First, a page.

Cotopaxi National Park is an intense experience that is not to be missed if you have an extra day in Quito, Ecuador. It's also a hike you don't want to underestimate! Check out our guide and review of Rebecca Adventure Travel as your choice for Cotopaxi hiking.
Cotopaxi National Park is 128.9 square mile park in Ecuador. It's known for its active Cotopaxi volcano, which had an ash eruption in 2015. The volcano is finally open to the public again for hiking, and it's an amazing and intense experience that you must include on your itinerary in Ecuador!
If you want to visit Cotopaxi National Park, there are a few things to know:
With these things in mind, while Cotopaxi National Park is an intense experience, if you're prepared and know what to expect, it is also life changing and well worth the effort. Here are some of the amazing things to expect.
Cotopaxi National Park is full of wild horses and cattle. You are not allowed to hunt in this park, so these animals are left alone. They do sometimes starve and you may see some that are thin. Do not approach these animals, and remember that their deaths play a role in the cycle of life for other animals in the park.
Mostly you will see cloud coverage and in fact, you will be IN THE CLOUDS when hiking to the refuge or higher. I have heard that some people never get to see the peak, but we were lucky. On our drive in Cotopaxi peaked from the clouds many times. We were able to see it's glory and snap some pictures, although still cloudy!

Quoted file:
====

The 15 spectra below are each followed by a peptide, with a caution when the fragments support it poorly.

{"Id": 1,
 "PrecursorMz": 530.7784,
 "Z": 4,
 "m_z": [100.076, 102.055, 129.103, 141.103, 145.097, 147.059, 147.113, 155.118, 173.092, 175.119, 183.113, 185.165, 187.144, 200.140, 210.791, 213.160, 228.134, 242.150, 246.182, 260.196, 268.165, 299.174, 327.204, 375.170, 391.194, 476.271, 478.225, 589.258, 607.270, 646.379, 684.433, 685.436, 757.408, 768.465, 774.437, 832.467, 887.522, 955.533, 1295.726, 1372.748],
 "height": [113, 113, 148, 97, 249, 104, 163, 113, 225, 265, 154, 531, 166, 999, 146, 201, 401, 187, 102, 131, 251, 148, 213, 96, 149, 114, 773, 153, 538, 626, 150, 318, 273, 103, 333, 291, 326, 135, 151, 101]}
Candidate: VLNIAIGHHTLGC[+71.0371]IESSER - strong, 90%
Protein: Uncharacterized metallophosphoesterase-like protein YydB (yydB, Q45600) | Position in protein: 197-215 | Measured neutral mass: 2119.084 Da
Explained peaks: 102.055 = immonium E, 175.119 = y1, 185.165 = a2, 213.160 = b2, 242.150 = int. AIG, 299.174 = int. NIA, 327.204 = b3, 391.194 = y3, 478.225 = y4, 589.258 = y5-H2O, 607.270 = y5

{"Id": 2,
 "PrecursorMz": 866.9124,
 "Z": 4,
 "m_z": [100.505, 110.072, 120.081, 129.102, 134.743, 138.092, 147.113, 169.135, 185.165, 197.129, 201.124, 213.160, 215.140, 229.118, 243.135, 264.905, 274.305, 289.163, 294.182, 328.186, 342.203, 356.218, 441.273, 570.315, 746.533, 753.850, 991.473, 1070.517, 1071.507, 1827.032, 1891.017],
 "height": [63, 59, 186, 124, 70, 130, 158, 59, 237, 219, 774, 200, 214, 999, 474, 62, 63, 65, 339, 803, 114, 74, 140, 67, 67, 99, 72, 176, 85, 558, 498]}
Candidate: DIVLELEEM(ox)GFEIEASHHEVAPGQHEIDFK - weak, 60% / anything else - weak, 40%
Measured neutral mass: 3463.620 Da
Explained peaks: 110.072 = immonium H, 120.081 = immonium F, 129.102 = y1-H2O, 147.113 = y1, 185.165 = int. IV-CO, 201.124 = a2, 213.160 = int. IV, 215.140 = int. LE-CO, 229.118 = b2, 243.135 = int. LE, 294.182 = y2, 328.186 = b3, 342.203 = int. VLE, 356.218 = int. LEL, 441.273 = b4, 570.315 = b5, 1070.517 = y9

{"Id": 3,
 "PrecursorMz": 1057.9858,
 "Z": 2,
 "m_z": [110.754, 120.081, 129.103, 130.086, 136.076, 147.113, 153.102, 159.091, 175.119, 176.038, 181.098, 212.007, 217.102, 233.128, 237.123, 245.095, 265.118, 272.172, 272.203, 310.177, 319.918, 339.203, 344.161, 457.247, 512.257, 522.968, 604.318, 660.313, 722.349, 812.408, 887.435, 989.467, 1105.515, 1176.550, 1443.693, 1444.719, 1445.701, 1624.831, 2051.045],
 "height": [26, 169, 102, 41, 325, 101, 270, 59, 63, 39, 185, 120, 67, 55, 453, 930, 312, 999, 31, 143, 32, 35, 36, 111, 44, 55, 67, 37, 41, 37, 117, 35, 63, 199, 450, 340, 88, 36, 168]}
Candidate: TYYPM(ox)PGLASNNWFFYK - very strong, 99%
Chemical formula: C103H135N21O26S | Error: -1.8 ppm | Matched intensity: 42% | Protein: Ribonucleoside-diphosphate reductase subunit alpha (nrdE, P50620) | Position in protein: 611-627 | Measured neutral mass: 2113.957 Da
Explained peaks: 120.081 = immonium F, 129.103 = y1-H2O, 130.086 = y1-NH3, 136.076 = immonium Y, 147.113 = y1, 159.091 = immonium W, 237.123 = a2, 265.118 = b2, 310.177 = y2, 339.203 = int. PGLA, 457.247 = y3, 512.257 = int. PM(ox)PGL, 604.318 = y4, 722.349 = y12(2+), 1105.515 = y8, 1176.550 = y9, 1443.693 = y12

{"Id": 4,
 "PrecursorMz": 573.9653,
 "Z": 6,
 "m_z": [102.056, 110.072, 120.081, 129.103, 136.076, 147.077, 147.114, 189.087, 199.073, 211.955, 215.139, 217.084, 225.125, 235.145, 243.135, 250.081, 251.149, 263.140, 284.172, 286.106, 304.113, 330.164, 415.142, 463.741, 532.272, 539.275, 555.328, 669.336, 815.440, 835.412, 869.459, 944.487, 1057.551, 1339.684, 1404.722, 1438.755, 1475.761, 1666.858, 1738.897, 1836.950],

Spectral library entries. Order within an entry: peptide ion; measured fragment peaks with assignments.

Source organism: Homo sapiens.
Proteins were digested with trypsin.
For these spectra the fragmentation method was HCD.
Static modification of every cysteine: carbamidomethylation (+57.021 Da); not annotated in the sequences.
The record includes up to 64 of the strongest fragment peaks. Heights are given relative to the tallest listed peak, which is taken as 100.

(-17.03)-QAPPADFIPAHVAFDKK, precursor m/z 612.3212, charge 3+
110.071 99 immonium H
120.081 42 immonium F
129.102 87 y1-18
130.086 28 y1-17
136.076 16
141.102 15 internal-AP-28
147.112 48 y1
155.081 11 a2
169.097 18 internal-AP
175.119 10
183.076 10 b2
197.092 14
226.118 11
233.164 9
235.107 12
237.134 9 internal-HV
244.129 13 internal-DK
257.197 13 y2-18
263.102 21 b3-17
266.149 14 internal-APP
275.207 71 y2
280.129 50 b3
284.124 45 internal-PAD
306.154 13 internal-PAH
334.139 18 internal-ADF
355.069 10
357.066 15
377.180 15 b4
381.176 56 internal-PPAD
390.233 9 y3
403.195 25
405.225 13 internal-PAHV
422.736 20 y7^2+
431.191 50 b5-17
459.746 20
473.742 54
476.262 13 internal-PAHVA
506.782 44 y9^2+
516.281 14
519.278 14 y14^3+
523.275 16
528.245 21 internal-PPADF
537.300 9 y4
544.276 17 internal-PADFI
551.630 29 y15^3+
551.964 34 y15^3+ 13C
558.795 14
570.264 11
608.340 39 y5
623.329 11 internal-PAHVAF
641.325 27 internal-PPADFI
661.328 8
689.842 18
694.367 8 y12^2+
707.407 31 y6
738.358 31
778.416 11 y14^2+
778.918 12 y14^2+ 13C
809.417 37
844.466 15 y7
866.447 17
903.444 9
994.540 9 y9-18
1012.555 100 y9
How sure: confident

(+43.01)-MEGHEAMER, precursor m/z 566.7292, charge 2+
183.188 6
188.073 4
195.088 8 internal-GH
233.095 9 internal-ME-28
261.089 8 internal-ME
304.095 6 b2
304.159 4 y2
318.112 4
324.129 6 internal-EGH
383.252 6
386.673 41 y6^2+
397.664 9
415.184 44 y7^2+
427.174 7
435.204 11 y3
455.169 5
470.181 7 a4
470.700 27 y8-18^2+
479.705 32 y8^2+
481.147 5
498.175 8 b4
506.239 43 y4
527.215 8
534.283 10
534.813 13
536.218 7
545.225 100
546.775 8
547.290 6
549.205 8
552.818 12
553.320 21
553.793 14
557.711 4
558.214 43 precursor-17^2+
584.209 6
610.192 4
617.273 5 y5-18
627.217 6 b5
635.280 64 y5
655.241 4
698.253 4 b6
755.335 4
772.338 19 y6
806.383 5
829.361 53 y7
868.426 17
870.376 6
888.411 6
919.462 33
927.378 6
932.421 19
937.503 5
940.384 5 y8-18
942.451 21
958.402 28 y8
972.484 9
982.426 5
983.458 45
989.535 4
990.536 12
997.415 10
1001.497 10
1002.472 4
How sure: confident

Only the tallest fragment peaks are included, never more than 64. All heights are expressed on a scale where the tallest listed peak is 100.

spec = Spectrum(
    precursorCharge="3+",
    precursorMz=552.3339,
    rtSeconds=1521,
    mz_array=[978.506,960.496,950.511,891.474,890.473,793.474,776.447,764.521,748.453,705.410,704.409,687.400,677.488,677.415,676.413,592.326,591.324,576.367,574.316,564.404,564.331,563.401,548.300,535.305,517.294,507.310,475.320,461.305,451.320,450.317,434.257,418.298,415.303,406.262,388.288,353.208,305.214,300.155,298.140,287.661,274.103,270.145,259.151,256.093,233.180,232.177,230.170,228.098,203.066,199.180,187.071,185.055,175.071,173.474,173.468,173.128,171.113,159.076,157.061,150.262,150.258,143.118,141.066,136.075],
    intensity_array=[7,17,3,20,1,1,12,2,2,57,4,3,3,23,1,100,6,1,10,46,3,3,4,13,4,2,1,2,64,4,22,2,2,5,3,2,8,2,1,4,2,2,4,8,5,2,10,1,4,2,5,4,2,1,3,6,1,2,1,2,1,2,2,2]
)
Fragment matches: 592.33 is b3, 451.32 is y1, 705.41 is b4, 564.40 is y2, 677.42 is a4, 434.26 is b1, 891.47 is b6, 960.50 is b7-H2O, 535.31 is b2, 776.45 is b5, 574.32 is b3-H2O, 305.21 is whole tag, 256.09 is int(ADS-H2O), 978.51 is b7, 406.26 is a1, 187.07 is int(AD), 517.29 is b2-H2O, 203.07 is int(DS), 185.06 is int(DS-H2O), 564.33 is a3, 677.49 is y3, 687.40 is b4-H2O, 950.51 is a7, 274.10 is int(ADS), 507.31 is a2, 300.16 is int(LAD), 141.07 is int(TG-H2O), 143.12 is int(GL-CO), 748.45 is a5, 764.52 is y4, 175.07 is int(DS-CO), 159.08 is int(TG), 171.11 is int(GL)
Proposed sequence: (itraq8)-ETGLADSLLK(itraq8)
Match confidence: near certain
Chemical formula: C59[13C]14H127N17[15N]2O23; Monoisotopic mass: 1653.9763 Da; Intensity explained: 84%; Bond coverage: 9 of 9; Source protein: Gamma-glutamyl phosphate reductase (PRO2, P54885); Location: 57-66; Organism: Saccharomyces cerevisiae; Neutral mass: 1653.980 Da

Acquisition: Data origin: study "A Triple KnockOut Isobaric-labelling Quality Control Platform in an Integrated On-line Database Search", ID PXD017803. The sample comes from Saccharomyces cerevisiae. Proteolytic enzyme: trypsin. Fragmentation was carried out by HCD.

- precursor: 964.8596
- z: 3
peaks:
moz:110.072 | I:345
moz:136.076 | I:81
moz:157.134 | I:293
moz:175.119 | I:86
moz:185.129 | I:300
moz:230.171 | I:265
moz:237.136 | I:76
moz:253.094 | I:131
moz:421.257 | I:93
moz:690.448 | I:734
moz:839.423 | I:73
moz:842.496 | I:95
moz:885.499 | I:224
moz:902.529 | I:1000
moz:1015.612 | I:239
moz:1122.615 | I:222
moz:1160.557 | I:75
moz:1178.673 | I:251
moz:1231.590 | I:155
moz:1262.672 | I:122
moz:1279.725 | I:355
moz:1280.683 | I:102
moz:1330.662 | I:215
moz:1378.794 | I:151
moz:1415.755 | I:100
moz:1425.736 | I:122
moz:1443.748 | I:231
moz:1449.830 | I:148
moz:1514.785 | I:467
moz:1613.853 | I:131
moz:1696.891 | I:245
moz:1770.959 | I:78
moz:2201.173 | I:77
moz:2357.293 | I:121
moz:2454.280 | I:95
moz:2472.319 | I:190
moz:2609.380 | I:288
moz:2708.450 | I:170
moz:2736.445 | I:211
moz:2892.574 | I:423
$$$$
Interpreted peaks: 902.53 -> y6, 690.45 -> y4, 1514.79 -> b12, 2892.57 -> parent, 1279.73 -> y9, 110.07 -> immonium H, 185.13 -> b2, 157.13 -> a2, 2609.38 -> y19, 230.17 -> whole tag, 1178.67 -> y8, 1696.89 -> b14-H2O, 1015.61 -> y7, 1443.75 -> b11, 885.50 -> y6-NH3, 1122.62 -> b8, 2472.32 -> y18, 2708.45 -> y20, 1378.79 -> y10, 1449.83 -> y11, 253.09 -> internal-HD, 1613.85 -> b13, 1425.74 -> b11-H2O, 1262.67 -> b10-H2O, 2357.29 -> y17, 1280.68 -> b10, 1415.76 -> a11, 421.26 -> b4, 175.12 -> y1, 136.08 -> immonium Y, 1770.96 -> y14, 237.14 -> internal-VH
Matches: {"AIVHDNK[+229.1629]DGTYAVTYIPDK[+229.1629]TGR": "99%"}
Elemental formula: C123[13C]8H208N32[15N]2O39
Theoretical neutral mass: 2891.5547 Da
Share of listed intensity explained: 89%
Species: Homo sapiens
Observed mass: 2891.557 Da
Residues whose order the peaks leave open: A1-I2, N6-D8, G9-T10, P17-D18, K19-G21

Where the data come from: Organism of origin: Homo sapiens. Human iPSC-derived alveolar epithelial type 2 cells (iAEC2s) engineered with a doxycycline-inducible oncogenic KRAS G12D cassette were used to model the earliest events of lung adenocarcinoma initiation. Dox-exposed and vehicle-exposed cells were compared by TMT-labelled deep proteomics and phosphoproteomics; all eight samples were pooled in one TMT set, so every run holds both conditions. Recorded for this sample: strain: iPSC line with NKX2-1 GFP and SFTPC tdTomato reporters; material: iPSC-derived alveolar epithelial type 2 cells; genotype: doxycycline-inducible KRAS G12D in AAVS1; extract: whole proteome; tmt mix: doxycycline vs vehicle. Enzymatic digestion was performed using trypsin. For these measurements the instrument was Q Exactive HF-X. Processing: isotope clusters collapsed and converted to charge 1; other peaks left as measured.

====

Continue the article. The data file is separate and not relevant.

The goal of the most basic hike at Cotopaxi is to make it to the refuge. It's incredibly strenuous and there are many moments you want to give up. However, once you get to the top, you have a fantastic accomplishment under your belt. The refuge is a small spot that you can sleep in if you intend to hike higher to the glacier. For day visitors, it has hot drinks, soups, and other necessities, but is overall basic. It's a good spot to warm up before the descent.
Luckily, the way down is easier than the way up. It took us approximately 1 hour to climb and less than 10 minutes to work our way down back to the refuge parking lot. We had intended to ride bikes as well, but were so exhausted that we just passed out and let Adrian drive us home!
Hiking Cotopaxi was one of the most difficult things we've ever done, but also an enormous accomplishment. As our guide Adrian said, motivating us to the top, "every step you take is the highest point you've ever been."